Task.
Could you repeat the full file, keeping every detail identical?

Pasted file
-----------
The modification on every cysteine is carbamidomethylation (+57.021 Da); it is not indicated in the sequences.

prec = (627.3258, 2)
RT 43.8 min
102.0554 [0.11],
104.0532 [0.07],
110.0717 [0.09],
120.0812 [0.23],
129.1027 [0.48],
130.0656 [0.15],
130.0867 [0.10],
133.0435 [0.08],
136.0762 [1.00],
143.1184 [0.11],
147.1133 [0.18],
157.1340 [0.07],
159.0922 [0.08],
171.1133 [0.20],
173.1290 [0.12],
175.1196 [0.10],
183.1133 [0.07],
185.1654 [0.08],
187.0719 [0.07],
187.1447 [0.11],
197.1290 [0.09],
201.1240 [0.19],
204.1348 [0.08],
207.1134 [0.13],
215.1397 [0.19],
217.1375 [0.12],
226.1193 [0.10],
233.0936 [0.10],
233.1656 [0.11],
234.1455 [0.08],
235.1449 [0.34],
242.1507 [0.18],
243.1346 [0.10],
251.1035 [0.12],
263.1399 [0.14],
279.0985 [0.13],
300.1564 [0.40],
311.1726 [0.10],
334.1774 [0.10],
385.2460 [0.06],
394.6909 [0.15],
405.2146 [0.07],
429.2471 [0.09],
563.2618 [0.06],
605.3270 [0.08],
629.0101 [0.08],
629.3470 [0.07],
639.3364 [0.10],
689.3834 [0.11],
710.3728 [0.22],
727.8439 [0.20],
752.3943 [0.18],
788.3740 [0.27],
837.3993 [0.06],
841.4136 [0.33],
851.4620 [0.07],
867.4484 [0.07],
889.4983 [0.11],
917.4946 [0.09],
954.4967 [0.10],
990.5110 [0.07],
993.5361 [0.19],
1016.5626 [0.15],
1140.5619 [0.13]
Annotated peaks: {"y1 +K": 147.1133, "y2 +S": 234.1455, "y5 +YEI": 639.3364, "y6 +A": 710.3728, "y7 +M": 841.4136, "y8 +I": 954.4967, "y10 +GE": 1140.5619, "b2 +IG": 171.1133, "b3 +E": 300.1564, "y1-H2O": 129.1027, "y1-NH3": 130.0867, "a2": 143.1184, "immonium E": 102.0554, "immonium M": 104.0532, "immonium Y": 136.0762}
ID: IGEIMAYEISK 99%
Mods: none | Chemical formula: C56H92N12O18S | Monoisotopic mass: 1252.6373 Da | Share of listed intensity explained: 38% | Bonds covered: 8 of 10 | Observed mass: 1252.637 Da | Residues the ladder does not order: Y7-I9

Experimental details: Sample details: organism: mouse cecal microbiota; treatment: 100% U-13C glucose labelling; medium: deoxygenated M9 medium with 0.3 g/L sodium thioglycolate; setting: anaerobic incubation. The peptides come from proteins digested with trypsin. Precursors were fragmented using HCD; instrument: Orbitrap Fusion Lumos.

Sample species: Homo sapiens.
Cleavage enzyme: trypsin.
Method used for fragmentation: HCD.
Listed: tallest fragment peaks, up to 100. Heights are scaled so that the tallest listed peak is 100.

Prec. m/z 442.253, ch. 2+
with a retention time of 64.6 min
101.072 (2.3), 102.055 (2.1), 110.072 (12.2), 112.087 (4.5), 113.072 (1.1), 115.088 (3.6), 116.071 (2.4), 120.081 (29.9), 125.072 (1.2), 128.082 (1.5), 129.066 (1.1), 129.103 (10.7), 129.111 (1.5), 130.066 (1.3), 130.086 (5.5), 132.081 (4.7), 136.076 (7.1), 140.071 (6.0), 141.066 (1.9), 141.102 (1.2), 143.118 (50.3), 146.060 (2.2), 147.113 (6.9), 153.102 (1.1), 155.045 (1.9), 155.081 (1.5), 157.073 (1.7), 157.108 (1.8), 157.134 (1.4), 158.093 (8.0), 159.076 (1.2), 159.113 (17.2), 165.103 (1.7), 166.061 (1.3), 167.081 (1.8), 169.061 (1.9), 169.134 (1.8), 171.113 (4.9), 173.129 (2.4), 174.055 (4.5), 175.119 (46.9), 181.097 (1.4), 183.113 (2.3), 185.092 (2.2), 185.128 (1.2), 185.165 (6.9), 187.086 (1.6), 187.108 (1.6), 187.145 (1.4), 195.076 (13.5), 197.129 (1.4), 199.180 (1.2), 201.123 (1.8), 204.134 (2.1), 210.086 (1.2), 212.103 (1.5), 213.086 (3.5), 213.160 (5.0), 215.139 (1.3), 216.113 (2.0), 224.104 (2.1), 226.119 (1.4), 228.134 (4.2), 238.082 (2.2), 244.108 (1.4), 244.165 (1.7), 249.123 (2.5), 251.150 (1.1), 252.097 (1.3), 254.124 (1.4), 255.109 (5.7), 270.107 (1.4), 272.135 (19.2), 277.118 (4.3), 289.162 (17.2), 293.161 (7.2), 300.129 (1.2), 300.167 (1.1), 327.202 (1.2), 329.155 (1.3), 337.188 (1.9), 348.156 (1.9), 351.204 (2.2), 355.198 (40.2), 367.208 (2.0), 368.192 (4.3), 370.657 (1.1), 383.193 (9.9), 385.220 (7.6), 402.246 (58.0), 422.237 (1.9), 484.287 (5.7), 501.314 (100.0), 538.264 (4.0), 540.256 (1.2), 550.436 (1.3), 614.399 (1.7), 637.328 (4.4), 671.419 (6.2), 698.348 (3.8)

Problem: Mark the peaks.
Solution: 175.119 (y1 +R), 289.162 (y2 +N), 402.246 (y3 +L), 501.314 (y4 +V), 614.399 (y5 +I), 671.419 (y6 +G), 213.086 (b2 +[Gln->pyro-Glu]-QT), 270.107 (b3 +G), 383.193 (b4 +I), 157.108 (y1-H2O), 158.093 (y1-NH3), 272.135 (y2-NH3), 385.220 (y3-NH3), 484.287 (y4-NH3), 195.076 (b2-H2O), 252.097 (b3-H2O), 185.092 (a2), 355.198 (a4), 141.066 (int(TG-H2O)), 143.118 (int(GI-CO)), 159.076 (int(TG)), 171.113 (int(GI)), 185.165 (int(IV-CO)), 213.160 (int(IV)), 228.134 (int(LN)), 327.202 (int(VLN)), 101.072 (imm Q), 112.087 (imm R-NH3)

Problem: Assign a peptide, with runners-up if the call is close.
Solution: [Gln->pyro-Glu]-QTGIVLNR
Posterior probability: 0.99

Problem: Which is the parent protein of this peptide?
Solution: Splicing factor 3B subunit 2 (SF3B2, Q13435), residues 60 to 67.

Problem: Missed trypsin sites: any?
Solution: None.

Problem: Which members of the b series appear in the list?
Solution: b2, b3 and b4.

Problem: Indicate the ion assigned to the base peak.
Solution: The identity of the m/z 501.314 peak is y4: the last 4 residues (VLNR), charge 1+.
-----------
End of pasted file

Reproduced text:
The modification on every cysteine is carbamidomethylation (+57.021 Da); it is not indicated in the sequences.

prec = (627.3258, 2)
RT 43.8 min
102.0554 [0.11],
104.0532 [0.07],
110.0717 [0.09],
120.0812 [0.23],
129.1027 [0.48],
130.0656 [0.15],
130.0867 [0.10],
133.0435 [0.08],
136.0762 [1.00],
143.1184 [0.11],
147.1133 [0.18],
157.1340 [0.07],
159.0922 [0.08],
171.1133 [0.20],
173.1290 [0.12],
175.1196 [0.10],
183.1133 [0.07],
185.1654 [0.08],
187.0719 [0.07],
187.1447 [0.11],
197.1290 [0.09],
201.1240 [0.19],
204.1348 [0.08],
207.1134 [0.13],
215.1397 [0.19],
217.1375 [0.12],
226.1193 [0.10],
233.0936 [0.10],
233.1656 [0.11],
234.1455 [0.08],
235.1449 [0.34],
242.1507 [0.18],
243.1346 [0.10],
251.1035 [0.12],
263.1399 [0.14],
279.0985 [0.13],
300.1564 [0.40],
311.1726 [0.10],
334.1774 [0.10],
385.2460 [0.06],
394.6909 [0.15],
405.2146 [0.07],
429.2471 [0.09],
563.2618 [0.06],
605.3270 [0.08],
629.0101 [0.08],
629.3470 [0.07],
639.3364 [0.10],
689.3834 [0.11],
710.3728 [0.22],
727.8439 [0.20],
752.3943 [0.18],
788.3740 [0.27],
837.3993 [0.06],
841.4136 [0.33],
851.4620 [0.07],
867.4484 [0.07],
889.4983 [0.11],
917.4946 [0.09],
954.4967 [0.10],
990.5110 [0.07],
993.5361 [0.19],
1016.5626 [0.15],
1140.5619 [0.13]
Annotated peaks: {"y1 +K": 147.1133, "y2 +S": 234.1455, "y5 +YEI": 639.3364, "y6 +A": 710.3728, "y7 +M": 841.4136, "y8 +I": 954.4967, "y10 +GE": 1140.5619, "b2 +IG": 171.1133, "b3 +E": 300.1564, "y1-H2O": 129.1027, "y1-NH3": 130.0867, "a2": 143.1184, "immonium E": 102.0554, "immonium M": 104.0532, "immonium Y": 136.0762}
ID: IGEIMAYEISK 99%
Mods: none | Chemical formula: C56H92N12O18S | Monoisotopic mass: 1252.6373 Da | Share of listed intensity explained: 38% | Bonds covered: 8 of 10 | Observed mass: 1252.637 Da | Residues the ladder does not order: Y7-I9

Experimental details: Sample details: organism: mouse cecal microbiota; treatment: 100% U-13C glucose labelling; medium: deoxygenated M9 medium with 0.3 g/L sodium thioglycolate; setting: anaerobic incubation. The peptides come from proteins digested with trypsin. Precursors were fragmented using HCD; instrument: Orbitrap Fusion Lumos.

Sample species: Homo sapiens.
Cleavage enzyme: trypsin.
Method used for fragmentation: HCD.
Listed: tallest fragment peaks, up to 100. Heights are scaled so that the tallest listed peak is 100.

Prec. m/z 442.253, ch. 2+
with a retention time of 64.6 min
101.072 (2.3), 102.055 (2.1), 110.072 (12.2), 112.087 (4.5), 113.072 (1.1), 115.088 (3.6), 116.071 (2.4), 120.081 (29.9), 125.072 (1.2), 128.082 (1.5), 129.066 (1.1), 129.103 (10.7), 129.111 (1.5), 130.066 (1.3), 130.086 (5.5), 132.081 (4.7), 136.076 (7.1), 140.071 (6.0), 141.066 (1.9), 141.102 (1.2), 143.118 (50.3), 146.060 (2.2), 147.113 (6.9), 153.102 (1.1), 155.045 (1.9), 155.081 (1.5), 157.073 (1.7), 157.108 (1.8), 157.134 (1.4), 158.093 (8.0), 159.076 (1.2), 159.113 (17.2), 165.103 (1.7), 166.061 (1.3), 167.081 (1.8), 169.061 (1.9), 169.134 (1.8), 171.113 (4.9), 173.129 (2.4), 174.055 (4.5), 175.119 (46.9), 181.097 (1.4), 183.113 (2.3), 185.092 (2.2), 185.128 (1.2), 185.165 (6.9), 187.086 (1.6), 187.108 (1.6), 187.145 (1.4), 195.076 (13.5), 197.129 (1.4), 199.180 (1.2), 201.123 (1.8), 204.134 (2.1), 210.086 (1.2), 212.103 (1.5), 213.086 (3.5), 213.160 (5.0), 215.139 (1.3), 216.113 (2.0), 224.104 (2.1), 226.119 (1.4), 228.134 (4.2), 238.082 (2.2), 244.108 (1.4), 244.165 (1.7), 249.123 (2.5), 251.150 (1.1), 252.097 (1.3), 254.124 (1.4), 255.109 (5.7), 270.107 (1.4), 272.135 (19.2), 277.118 (4.3), 289.162 (17.2), 293.161 (7.2), 300.129 (1.2), 300.167 (1.1), 327.202 (1.2), 329.155 (1.3), 337.188 (1.9), 348.156 (1.9), 351.204 (2.2), 355.198 (40.2), 367.208 (2.0), 368.192 (4.3), 370.657 (1.1), 383.193 (9.9), 385.220 (7.6), 402.246 (58.0), 422.237 (1.9), 484.287 (5.7), 501.314 (100.0), 538.264 (4.0), 540.256 (1.2), 550.436 (1.3), 614.399 (1.7), 637.328 (4.4), 671.419 (6.2), 698.348 (3.8)

Problem: Mark the peaks.
Solution: 175.119 (y1 +R), 289.162 (y2 +N), 402.246 (y3 +L), 501.314 (y4 +V), 614.399 (y5 +I), 671.419 (y6 +G), 213.086 (b2 +[Gln->pyro-Glu]-QT), 270.107 (b3 +G), 383.193 (b4 +I), 157.108 (y1-H2O), 158.093 (y1-NH3), 272.135 (y2-NH3), 385.220 (y3-NH3), 484.287 (y4-NH3), 195.076 (b2-H2O), 252.097 (b3-H2O), 185.092 (a2), 355.198 (a4), 141.066 (int(TG-H2O)), 143.118 (int(GI-CO)), 159.076 (int(TG)), 171.113 (int(GI)), 185.165 (int(IV-CO)), 213.160 (int(IV)), 228.134 (int(LN)), 327.202 (int(VLN)), 101.072 (imm Q), 112.087 (imm R-NH3)

Problem: Assign a peptide, with runners-up if the call is close.
Solution: [Gln->pyro-Glu]-QTGIVLNR
Posterior probability: 0.99

Problem: Which is the parent protein of this peptide?
Solution: Splicing factor 3B subunit 2 (SF3B2, Q13435), residues 60 to 67.

Problem: Missed trypsin sites: any?
Solution: None.

Problem: Which members of the b series appear in the list?
Solution: b2, b3 and b4.

Problem: Indicate the ion assigned to the base peak.
Solution: The identity of the m/z 501.314 peak is y4: the last 4 residues (VLNR), charge 1+.